Let’s Chat About … Opus Genetics with Ben Yerxa
Working with preclinical data from multiple Leber congenital amaurosis (LCA) studies at the same time, Opus Genetics hopes to advance research into gene therapy for several forms of LCA at a faster pace.
Ben Yerxa, PhD, and acting Chief Executive Officer of Opus, told a Hope in Focus webinar audience that good preclinical data from Opus Co-Founders Jean Bennett, MD, and Eric Pierce, MD, became the foundation for the company’s first two projects researching LCA5 (Lebercilin) and LCA13 (RDH12).
Yerxa, who also is CEO of the Foundation Fighting Blindness and its Retinal Degeneration Fund (RD fund), explained that while Dr. Bennett researched what came to be the LCA2 (RPE65) gene therapy LUXTURNA®, other projects awaited advancement to preclinical stages. Dr. Pierce’s preclinical work also became part of Opus’ advancing work.
Yerxa discussed biotechnology company’s aspirations as part of the Hope in Focus “Let’s Chat About …” webinar series. Our March episode, moderated by Courtney Coates, Director of Outreach and Development featured Yerxa, acting CEO of Opus based in Raleigh, N.C. Click here to view the webinar.
The Magic of a One-of-a-Kind Model
Opus is the first spin-out company internally conceived and launched by the RD Fund to further the Foundation’s mission. The RD Fund is investing in projects that are in, or advancing toward, early-stage clinical trials.
“Opus is a first-of-its-kind model for patient-focused therapeutic development,” Yerxa said. “As the first company launched by the Foundation’s venture arm, RD Fund, Opus is uniquely positioned to bring experts, resources, and patients together to efficiently advance ocular gene therapies for small groups of patients that to date have been neglected.”
The company decided to take on the development of multiple gene therapies, regardless of the small treatment population for rare retinal diseases.
“Opus was really born out of necessity,” Yerxa said. “Many gene therapies in preclinical development were just not being developed further.”
The company would even work on programs where only 100 patients have a particular retinal disease, or where the patient population is smaller or larger than the 1,000 to 2,000 people in the United States with LCA2 RPE65, a form of LCA treated with LUXTURNA®. The gene therapy, developed by Spark Therapeutics, is the only federally approved treatment for an inherited gene mutation.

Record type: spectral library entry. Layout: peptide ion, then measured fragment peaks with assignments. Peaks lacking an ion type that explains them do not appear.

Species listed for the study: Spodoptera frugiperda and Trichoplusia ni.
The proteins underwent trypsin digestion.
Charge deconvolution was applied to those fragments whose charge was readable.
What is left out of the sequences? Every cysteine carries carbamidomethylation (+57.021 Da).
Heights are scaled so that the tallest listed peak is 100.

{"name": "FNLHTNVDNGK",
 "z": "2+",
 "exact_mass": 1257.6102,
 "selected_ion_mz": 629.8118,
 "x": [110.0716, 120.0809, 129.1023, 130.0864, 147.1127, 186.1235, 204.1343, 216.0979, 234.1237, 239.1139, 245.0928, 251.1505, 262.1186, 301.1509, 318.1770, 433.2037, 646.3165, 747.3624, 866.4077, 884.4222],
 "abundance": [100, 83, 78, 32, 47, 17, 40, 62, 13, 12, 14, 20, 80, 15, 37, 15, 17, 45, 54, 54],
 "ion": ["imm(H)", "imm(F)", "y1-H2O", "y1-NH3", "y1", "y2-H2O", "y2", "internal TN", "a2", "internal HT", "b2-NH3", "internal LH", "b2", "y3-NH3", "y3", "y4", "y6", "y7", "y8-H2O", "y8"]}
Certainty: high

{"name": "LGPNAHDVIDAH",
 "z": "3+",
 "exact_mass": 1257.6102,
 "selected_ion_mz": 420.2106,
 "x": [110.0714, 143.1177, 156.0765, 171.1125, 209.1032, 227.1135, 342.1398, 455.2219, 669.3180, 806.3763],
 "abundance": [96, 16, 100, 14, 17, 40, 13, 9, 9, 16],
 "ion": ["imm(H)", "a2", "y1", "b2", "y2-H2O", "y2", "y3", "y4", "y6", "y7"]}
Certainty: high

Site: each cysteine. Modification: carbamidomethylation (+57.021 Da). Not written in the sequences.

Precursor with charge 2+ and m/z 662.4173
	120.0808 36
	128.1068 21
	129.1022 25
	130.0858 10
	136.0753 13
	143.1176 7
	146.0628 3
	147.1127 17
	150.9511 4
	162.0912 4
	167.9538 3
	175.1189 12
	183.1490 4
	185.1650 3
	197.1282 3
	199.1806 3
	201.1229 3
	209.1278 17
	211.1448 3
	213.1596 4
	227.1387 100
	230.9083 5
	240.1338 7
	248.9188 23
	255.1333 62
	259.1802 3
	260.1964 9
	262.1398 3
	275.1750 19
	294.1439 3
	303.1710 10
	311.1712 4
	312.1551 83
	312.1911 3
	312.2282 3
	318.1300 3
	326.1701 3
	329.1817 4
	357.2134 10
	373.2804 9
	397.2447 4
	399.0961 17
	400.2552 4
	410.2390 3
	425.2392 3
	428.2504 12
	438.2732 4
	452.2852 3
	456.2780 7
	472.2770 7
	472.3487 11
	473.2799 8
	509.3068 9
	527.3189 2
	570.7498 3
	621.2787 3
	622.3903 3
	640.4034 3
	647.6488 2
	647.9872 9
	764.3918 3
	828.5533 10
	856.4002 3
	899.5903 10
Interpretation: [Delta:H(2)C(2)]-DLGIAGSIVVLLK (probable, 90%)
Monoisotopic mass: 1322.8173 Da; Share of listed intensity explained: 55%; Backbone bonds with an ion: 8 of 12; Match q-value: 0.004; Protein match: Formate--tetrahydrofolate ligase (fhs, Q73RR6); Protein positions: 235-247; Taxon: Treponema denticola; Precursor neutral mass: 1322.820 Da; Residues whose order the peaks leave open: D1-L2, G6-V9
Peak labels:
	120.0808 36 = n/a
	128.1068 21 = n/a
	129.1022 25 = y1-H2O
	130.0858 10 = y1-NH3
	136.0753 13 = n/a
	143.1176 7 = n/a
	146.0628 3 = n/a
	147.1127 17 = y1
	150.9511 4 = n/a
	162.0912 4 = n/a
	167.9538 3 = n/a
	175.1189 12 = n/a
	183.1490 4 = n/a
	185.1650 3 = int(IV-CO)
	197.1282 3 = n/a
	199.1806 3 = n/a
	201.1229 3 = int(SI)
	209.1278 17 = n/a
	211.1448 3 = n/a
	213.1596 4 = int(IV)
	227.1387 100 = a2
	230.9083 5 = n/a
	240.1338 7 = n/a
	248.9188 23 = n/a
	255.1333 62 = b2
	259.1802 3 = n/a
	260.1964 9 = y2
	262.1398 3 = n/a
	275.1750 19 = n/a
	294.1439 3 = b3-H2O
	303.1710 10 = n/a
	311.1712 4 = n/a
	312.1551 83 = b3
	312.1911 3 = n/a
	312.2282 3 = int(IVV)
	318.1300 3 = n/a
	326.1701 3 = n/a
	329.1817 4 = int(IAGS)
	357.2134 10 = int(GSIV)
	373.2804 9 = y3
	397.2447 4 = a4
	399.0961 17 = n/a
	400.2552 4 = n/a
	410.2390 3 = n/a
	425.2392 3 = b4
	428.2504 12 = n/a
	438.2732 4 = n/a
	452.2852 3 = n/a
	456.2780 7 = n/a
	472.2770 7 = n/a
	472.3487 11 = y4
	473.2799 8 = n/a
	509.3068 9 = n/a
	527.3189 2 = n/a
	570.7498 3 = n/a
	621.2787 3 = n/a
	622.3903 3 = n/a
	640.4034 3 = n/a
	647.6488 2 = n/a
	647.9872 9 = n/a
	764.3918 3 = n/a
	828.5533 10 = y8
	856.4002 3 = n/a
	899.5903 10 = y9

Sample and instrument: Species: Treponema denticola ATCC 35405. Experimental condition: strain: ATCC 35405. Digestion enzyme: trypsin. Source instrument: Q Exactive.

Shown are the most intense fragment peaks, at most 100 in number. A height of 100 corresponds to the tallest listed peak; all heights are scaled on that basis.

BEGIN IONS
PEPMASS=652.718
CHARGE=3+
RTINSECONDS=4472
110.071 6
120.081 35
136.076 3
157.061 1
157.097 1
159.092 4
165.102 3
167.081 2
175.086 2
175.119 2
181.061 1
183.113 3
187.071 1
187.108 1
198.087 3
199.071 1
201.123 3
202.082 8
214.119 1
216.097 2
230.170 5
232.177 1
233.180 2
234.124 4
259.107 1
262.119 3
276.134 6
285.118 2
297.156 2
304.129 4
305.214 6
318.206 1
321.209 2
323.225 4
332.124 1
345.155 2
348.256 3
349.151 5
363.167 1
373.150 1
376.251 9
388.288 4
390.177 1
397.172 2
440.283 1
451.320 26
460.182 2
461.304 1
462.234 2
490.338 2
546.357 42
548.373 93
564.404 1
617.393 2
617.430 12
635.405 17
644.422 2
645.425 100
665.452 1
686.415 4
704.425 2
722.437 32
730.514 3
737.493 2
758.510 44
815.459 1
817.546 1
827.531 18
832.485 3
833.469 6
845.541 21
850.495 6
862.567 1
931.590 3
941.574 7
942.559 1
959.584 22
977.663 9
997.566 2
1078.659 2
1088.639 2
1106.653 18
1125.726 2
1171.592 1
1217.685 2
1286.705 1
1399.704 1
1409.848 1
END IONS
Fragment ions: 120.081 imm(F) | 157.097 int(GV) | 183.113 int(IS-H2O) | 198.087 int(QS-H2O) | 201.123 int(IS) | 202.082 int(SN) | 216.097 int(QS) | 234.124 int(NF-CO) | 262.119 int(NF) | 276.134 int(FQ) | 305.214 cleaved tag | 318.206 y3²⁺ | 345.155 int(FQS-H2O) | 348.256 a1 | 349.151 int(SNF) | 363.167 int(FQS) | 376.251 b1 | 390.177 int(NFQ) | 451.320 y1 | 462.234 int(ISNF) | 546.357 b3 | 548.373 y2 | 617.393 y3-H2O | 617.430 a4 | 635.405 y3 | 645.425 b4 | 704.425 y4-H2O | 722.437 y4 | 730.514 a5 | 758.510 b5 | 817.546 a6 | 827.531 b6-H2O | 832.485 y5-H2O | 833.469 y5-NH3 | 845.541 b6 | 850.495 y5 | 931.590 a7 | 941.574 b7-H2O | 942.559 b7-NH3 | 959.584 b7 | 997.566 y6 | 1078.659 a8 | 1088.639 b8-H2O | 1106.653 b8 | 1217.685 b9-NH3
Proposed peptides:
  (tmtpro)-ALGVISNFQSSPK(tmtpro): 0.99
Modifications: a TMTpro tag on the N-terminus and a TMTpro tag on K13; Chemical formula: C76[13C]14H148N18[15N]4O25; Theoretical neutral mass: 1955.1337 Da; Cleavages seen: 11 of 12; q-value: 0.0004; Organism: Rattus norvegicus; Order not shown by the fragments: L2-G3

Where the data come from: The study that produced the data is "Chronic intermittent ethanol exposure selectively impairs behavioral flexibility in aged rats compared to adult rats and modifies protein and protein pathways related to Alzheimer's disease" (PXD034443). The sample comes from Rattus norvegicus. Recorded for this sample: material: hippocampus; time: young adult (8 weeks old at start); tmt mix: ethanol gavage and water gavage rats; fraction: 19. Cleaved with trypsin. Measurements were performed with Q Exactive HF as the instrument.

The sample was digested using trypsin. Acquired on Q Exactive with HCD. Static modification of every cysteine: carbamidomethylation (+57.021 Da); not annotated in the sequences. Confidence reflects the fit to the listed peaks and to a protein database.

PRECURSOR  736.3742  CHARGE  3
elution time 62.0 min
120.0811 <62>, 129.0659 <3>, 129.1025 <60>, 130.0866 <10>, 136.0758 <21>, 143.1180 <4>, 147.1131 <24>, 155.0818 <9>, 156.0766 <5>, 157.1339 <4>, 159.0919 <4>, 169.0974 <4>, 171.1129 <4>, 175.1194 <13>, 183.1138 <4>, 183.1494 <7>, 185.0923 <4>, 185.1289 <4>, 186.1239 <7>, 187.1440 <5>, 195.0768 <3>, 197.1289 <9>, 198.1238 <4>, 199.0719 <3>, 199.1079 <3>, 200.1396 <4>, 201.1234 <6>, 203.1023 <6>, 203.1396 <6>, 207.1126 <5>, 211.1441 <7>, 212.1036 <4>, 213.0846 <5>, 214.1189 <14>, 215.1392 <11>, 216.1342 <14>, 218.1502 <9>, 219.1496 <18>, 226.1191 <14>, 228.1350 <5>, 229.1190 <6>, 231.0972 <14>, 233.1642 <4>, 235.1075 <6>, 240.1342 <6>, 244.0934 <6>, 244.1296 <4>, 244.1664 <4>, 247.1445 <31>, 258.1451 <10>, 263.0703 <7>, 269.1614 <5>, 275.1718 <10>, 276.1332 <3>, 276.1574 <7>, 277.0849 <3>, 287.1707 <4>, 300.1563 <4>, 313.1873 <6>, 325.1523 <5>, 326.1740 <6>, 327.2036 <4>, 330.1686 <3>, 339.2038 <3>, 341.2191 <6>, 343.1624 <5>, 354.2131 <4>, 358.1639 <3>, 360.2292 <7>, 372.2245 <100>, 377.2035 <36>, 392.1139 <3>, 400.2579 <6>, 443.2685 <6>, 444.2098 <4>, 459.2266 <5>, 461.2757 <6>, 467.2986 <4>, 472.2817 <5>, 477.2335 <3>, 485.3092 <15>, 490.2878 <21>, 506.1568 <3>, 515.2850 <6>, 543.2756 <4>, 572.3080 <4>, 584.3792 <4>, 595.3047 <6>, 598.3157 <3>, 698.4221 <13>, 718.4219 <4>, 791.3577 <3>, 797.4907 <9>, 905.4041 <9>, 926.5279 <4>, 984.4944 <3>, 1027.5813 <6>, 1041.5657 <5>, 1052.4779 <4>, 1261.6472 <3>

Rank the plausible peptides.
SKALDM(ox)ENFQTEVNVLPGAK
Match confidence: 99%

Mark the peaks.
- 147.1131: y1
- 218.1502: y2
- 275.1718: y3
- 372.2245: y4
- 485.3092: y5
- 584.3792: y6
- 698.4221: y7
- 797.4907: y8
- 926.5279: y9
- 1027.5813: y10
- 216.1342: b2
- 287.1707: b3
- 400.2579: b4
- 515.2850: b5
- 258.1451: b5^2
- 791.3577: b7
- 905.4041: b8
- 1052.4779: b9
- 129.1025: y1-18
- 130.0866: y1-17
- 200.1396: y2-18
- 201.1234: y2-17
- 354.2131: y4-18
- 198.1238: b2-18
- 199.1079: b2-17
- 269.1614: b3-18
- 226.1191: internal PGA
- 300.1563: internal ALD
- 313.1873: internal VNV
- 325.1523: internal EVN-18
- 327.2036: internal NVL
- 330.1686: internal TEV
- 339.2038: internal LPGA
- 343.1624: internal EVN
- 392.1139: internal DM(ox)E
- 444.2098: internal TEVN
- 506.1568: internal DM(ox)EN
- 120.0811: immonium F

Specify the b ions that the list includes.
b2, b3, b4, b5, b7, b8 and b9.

“It evens out as a blend,” he said. “That’s kind of where the magic is.”
The biotech’s lead program, OPGx-001, addresses mutations in the LCA5 gene that encodes the lebercilin protein. LCA5 is one of the most severe forms of LCA and affects about one in 1.7 million people in the United States.
Its second program, OPGx-002, focuses on restoring protein expression and halting functional deterioration in people with retinal dystrophy caused by mutations in the retinal dehydrogenase gene, knowns as RDH12 or LCA13. The disease affects one in 288,000 people in the U.S.
Yerxa said Opus is hoping to raise $70 million or more in the next six to nine months to bring it through 2024-25.
He advised people interested in the research to keep in communication with their physicians because as clinical trials get ready to begin, Opus will be looking for individuals to take part in them.
LCA5 Clinical Trials Planned Later This Year
Opus is looking at filing for an Investigational New Drug (IND) application with the U.S. Food and Drug Administration by the middle of this year before enrolling people for clinical trials by summers’ end at the University of Pennsylvania for LCA5. By filing for an IND, a company is asking for permission to start human clinical trials and to ship an experimental drug across state lines before approving a marketing application for the drug.
“We’re looking forward to getting that started so we’ll be a clinical-stage company.”
Their work also will center on what Yerxa called a tried-and-true approach to delivering the medicine through Adeno-associated virus (AVV) vectors, the leading platform for gene delivery for the treatment of a variety of human diseases.
In today’s world of retinal gene therapy development, AVVs are most often used to deliver therapeutic genes to cells in the retina, according to the Foundation. Gene therapy is administered by injecting a tiny drop of liquid underneath or near the retina. AAVs are safe and able to penetrate cells with their genetic cargo. They naturally occur in humans and don’t cause any known illness. For regulators like the FDA, that excellent safety profile is highly desirable.
Having available multiple inventories for developing therapies and working with the university to license the technology can speed up the pace of research and manufacturing, reducing the average two-year timeline for clinical work.
“I think we can shave off many months of the timeline,” Yerxa said.
In the question-and-answer session following the webinar, one viewer asked about taking on research into a form of LCA caused by a mutation in the IQCB1 gene, and Yerxa replied, “We are aware of that work and interested in this asset.”
He suggested people keep connected with Opus and receive company emails for updates on projects. https://opusgtx.com/contact/